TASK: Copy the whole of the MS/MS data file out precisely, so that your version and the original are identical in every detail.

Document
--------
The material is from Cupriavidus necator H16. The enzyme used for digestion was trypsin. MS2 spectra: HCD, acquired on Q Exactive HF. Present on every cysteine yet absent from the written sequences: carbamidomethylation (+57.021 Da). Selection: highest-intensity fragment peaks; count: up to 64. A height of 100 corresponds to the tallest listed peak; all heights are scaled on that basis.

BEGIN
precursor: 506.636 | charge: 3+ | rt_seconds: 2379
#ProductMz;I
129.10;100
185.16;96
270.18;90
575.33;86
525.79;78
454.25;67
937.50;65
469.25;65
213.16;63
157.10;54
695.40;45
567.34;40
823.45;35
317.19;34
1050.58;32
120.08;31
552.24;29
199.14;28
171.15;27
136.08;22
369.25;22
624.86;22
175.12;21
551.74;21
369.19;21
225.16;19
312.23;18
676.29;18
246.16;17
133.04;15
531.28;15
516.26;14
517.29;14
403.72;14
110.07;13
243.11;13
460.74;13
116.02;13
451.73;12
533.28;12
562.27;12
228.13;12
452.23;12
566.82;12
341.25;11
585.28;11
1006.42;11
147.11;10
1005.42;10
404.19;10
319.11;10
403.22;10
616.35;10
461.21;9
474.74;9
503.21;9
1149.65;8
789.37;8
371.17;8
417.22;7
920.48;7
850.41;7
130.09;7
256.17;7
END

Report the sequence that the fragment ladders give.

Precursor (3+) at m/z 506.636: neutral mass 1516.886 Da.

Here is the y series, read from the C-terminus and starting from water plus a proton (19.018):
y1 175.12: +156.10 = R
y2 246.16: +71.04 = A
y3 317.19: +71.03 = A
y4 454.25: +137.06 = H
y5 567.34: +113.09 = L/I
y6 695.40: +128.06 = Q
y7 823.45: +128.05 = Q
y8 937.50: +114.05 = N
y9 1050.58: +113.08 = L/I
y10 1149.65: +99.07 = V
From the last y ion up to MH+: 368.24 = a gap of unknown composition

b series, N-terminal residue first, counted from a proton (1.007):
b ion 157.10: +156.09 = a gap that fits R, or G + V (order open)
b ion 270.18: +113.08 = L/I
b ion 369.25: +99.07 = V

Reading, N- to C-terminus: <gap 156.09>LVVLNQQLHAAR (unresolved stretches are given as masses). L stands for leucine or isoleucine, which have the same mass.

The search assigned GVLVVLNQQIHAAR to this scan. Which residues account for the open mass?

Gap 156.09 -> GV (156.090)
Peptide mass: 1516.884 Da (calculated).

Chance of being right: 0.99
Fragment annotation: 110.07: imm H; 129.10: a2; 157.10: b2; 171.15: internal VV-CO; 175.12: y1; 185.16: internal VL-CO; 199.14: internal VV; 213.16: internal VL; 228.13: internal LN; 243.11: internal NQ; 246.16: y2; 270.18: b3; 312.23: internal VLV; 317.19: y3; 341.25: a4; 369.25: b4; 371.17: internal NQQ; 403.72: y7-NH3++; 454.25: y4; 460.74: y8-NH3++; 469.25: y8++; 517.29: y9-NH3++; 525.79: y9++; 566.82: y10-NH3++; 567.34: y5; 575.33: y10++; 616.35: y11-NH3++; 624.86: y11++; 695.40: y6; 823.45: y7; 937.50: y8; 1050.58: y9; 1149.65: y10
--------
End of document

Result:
The material is from Cupriavidus necator H16. The enzyme used for digestion was trypsin. MS2 spectra: HCD, acquired on Q Exactive HF. Present on every cysteine yet absent from the written sequences: carbamidomethylation (+57.021 Da). Selection: highest-intensity fragment peaks; count: up to 64. A height of 100 corresponds to the tallest listed peak; all heights are scaled on that basis.

BEGIN
precursor: 506.636 | charge: 3+ | rt_seconds: 2379
#ProductMz;I
129.10;100
185.16;96
270.18;90
575.33;86
525.79;78
454.25;67
937.50;65
469.25;65
213.16;63
157.10;54
695.40;45
567.34;40
823.45;35
317.19;34
1050.58;32
120.08;31
552.24;29
199.14;28
171.15;27
136.08;22
369.25;22
624.86;22
175.12;21
551.74;21
369.19;21
225.16;19
312.23;18
676.29;18
246.16;17
133.04;15
531.28;15
516.26;14
517.29;14
403.72;14
110.07;13
243.11;13
460.74;13
116.02;13
451.73;12
533.28;12
562.27;12
228.13;12
452.23;12
566.82;12
341.25;11
585.28;11
1006.42;11
147.11;10
1005.42;10
404.19;10
319.11;10
403.22;10
616.35;10
461.21;9
474.74;9
503.21;9
1149.65;8
789.37;8
371.17;8
417.22;7
920.48;7
850.41;7
130.09;7
256.17;7
END

Report the sequence that the fragment ladders give.

Precursor (3+) at m/z 506.636: neutral mass 1516.886 Da.

Here is the y series, read from the C-terminus and starting from water plus a proton (19.018):
y1 175.12: +156.10 = R
y2 246.16: +71.04 = A
y3 317.19: +71.03 = A
y4 454.25: +137.06 = H
y5 567.34: +113.09 = L/I
y6 695.40: +128.06 = Q
y7 823.45: +128.05 = Q
y8 937.50: +114.05 = N
y9 1050.58: +113.08 = L/I
y10 1149.65: +99.07 = V
From the last y ion up to MH+: 368.24 = a gap of unknown composition

b series, N-terminal residue first, counted from a proton (1.007):
b ion 157.10: +156.09 = a gap that fits R, or G + V (order open)
b ion 270.18: +113.08 = L/I
b ion 369.25: +99.07 = V

Reading, N- to C-terminus: <gap 156.09>LVVLNQQLHAAR (unresolved stretches are given as masses). L stands for leucine or isoleucine, which have the same mass.

The search assigned GVLVVLNQQIHAAR to this scan. Which residues account for the open mass?

Gap 156.09 -> GV (156.090)
Peptide mass: 1516.884 Da (calculated).

Chance of being right: 0.99
Fragment annotation: 110.07: imm H; 129.10: a2; 157.10: b2; 171.15: internal VV-CO; 175.12: y1; 185.16: internal VL-CO; 199.14: internal VV; 213.16: internal VL; 228.13: internal LN; 243.11: internal NQ; 246.16: y2; 270.18: b3; 312.23: internal VLV; 317.19: y3; 341.25: a4; 369.25: b4; 371.17: internal NQQ; 403.72: y7-NH3++; 454.25: y4; 460.74: y8-NH3++; 469.25: y8++; 517.29: y9-NH3++; 525.79: y9++; 566.82: y10-NH3++; 567.34: y5; 575.33: y10++; 616.35: y11-NH3++; 624.86: y11++; 695.40: y6; 823.45: y7; 937.50: y8; 1050.58: y9; 1149.65: y10